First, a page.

The almost hallucinatory music in The Book of Uncertain is front and center … fast, powerful, exuberant, joyful, like an extended solo in the so-called “energy music” of jazz—think John Coltrane on tenor, Cecil Taylor at the piano. The waves of sonic charge that break against Uncertain are the music of the poem as war machine, offered as resistance and antidote to “the Doom Program.” Reader: swallow it whole, and take momentary leave of your certainties about the quantum that is poetry in our time.
Michael Boughn’s The Book of Uncertain is the only book of poetry that is certain to be more interesting and important than the last poetry book you might have read, unless that book is Jack Clarke’s In the Analogy or perhaps Charles Olson’s Archeology of Morning, or with some certainty The Collected Books of Jack Spicer with commentary by Robin Blaser, and though it’s not poetry but because it might be most helpful in reading the Boughn’s book: Eric Havelock’s Preface to Plato or The Muse Learns to Write.
A book of contemplation. Hung up between coming and going. Caught lingering, thinking it through. Synapses firing. Heavy to ponder, "architects in eternity / have weighted the dice darkly". Enough so, anyway, to keep it one "burns through a case / of Early Times each week". The point being, is there a point? other than having the opportunity of perhaps considering one. Keeping in mind, "Having nothing to say / is no reason not to say it / with heart". Listen in. "There you have it, Leaving" like being "way up in the blue / with Thelma and Lou," a poem as cinematic a testament to living thought out to its logical conclusions as the Ridley Scott film. Either way you take it, doomed or a joyous sort of crossing over into pure speculative wonder, ‘Chaos’ gets rolled.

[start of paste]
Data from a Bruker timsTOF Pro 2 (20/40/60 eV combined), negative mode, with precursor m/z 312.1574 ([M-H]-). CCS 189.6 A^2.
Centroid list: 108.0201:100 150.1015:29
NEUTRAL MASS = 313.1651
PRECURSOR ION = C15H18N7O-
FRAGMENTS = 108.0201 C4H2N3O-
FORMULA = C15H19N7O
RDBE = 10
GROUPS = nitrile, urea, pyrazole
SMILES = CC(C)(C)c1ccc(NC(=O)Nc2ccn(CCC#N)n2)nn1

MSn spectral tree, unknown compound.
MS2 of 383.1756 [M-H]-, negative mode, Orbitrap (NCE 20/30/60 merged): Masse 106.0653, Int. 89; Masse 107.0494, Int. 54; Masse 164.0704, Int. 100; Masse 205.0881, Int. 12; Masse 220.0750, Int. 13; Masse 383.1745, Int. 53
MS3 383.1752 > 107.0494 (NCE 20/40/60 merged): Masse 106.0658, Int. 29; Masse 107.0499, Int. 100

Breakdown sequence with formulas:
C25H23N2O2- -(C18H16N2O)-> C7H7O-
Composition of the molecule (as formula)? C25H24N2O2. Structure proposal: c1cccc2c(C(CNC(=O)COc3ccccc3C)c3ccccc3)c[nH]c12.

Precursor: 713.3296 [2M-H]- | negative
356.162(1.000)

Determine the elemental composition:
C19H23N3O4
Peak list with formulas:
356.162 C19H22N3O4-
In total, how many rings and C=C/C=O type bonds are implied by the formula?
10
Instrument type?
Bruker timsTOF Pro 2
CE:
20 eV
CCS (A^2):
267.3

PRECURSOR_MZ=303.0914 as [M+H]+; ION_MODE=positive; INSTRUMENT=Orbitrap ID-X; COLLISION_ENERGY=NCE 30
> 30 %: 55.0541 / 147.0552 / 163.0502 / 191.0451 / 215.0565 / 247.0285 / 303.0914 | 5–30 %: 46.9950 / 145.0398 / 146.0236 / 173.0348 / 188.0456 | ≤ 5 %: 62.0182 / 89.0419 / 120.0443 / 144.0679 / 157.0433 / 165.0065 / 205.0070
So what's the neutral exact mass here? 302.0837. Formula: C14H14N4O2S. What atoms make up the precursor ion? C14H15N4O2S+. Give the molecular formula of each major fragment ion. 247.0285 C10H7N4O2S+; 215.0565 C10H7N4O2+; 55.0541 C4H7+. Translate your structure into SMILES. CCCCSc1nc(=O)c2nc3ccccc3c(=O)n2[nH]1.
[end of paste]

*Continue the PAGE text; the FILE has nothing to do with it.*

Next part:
Michael Boughn has published numerous books of poetry including Iterations of the Diagonal, Dislocations in Crystal, One’s own Mind, 22 Skidoo/SubTractions, Cosmographia—a post-Lucretian faux micro-epic (short listed for the Canadian Governor General’s Award for Poetry in 2011), Great Canadian Poems for the Aged Vol. 1 Illus. Ed., as well as a crime novel, Business AS Usual. With Victor Coleman, he edited Robert Duncan’s The H.D. Book. He lives in Toronto.